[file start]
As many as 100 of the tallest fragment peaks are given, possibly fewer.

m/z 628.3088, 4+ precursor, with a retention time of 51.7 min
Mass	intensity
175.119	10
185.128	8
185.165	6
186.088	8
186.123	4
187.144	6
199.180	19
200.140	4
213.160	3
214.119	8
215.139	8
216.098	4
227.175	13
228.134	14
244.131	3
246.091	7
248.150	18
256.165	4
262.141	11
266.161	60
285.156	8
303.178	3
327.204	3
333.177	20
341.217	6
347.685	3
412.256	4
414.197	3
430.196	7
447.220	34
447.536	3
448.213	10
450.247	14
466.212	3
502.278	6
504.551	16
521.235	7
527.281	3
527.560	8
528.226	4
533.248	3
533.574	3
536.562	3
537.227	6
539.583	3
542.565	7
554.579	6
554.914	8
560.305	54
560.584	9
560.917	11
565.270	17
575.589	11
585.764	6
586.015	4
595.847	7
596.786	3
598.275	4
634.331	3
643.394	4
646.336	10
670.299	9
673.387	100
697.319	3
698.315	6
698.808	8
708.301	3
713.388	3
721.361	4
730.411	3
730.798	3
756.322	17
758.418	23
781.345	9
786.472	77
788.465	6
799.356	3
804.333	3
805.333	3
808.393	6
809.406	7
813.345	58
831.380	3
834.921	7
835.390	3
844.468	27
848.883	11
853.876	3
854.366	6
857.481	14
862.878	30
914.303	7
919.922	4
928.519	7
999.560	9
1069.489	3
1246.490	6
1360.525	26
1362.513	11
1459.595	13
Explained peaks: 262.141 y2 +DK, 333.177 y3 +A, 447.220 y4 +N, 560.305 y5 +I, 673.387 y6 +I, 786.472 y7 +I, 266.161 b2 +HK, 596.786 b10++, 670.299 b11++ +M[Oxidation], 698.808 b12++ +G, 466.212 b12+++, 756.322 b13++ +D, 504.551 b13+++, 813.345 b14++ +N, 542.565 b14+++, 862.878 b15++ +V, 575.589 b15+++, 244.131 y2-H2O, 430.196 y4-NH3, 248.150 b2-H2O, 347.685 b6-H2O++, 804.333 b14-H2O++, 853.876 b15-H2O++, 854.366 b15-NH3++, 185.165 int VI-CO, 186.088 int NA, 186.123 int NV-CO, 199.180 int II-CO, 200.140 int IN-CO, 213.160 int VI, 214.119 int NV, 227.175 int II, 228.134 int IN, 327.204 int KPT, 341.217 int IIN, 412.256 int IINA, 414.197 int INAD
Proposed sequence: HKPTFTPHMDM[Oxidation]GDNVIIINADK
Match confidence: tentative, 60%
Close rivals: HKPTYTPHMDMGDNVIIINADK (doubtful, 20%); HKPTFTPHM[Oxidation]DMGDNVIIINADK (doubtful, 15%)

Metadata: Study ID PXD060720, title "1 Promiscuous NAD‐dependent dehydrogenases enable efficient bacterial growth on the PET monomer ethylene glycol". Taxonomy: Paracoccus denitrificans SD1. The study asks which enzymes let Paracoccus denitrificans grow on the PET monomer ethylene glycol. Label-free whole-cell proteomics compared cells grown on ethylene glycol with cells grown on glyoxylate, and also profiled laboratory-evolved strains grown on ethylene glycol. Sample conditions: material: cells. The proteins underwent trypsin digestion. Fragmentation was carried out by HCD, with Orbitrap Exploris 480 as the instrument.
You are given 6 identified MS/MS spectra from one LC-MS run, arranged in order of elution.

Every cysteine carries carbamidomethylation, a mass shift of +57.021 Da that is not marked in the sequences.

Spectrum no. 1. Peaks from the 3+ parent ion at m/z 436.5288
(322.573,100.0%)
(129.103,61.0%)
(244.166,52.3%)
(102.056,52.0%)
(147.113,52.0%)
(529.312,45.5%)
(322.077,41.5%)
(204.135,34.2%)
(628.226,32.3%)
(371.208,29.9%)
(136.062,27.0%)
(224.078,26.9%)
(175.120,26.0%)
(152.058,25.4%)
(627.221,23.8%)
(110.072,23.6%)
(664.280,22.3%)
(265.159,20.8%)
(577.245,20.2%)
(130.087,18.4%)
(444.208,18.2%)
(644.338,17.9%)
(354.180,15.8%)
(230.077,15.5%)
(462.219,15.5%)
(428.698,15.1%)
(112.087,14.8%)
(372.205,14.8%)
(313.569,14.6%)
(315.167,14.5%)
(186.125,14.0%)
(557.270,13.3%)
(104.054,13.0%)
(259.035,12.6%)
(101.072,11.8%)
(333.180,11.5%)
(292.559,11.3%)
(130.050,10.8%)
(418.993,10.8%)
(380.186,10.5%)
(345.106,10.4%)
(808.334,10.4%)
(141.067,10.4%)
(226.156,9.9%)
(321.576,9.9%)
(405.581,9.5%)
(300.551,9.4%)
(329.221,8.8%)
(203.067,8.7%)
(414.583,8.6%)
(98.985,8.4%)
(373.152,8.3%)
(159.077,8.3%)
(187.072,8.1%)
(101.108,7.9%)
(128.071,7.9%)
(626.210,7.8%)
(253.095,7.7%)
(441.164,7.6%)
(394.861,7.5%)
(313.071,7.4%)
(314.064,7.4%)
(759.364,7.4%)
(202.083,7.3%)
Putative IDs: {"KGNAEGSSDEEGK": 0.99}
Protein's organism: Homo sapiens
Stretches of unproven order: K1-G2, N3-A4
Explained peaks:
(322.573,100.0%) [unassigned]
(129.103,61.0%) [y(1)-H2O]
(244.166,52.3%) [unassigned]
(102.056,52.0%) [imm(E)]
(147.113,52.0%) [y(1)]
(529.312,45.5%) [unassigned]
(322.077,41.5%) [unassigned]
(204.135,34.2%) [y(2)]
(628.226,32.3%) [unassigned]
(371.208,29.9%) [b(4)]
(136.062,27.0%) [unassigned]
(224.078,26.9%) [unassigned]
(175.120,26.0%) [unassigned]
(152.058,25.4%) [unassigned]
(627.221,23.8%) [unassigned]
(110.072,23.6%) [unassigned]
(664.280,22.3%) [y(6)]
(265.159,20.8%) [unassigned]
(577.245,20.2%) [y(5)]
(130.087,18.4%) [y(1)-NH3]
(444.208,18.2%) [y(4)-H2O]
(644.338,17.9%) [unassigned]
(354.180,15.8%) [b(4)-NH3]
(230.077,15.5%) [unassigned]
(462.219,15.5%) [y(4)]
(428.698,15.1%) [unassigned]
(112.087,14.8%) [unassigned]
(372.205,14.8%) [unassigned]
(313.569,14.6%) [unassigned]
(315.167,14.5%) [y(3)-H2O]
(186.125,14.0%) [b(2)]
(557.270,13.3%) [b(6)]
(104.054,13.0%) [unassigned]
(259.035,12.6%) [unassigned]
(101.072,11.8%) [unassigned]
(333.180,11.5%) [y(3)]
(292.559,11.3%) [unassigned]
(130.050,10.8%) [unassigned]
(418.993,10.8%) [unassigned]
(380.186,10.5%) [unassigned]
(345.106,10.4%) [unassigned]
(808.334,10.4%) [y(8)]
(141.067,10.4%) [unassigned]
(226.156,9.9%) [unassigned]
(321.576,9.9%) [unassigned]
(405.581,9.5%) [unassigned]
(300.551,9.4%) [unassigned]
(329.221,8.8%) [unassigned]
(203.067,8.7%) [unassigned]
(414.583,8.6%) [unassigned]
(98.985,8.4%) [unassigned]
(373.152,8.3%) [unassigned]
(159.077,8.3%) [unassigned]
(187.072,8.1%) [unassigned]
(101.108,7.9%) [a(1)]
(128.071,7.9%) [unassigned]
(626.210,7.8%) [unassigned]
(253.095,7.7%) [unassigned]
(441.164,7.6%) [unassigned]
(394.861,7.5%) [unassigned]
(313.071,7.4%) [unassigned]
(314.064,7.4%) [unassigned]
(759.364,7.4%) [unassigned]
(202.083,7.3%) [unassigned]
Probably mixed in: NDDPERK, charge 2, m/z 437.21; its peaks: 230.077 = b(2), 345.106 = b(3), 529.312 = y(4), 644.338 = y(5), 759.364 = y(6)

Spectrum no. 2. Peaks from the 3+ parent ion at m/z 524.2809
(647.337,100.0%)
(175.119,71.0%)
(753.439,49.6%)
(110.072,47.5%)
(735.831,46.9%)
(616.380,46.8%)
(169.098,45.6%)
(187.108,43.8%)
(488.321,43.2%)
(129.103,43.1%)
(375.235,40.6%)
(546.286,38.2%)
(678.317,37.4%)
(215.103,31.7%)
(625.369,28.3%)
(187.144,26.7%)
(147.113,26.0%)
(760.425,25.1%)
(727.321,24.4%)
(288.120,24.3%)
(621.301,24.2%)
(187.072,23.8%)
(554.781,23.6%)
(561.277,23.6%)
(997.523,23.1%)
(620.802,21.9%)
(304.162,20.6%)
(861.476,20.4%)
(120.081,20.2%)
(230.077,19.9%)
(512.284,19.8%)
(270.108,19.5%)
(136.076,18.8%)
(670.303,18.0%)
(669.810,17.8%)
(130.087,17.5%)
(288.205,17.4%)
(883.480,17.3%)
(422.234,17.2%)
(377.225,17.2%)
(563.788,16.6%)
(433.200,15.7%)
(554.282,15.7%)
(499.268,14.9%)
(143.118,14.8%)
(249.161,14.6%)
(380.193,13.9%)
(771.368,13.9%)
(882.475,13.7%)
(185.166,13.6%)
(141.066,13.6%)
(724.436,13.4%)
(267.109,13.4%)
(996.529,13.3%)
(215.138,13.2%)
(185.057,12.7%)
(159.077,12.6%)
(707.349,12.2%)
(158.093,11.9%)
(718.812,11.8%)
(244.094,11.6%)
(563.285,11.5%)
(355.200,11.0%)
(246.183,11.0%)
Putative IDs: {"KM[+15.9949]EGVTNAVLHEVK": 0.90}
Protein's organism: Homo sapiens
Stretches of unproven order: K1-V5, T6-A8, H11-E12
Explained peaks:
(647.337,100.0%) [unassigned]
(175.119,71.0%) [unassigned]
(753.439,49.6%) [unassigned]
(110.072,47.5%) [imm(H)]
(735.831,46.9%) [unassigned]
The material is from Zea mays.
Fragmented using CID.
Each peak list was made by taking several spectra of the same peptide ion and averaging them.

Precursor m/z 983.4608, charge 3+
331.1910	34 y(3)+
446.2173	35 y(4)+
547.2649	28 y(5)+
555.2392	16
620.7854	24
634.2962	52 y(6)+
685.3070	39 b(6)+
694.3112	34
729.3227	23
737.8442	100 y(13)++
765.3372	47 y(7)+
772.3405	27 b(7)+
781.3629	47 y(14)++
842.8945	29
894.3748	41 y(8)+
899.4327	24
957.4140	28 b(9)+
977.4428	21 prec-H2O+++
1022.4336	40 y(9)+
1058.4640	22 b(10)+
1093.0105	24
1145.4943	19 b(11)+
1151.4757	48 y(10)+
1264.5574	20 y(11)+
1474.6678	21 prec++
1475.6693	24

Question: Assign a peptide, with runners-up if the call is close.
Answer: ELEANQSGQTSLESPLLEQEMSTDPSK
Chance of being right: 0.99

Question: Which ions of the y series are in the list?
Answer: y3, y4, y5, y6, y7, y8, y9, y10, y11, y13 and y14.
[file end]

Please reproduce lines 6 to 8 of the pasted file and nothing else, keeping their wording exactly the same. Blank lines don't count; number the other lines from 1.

185.165	6
186.088	8
186.123	4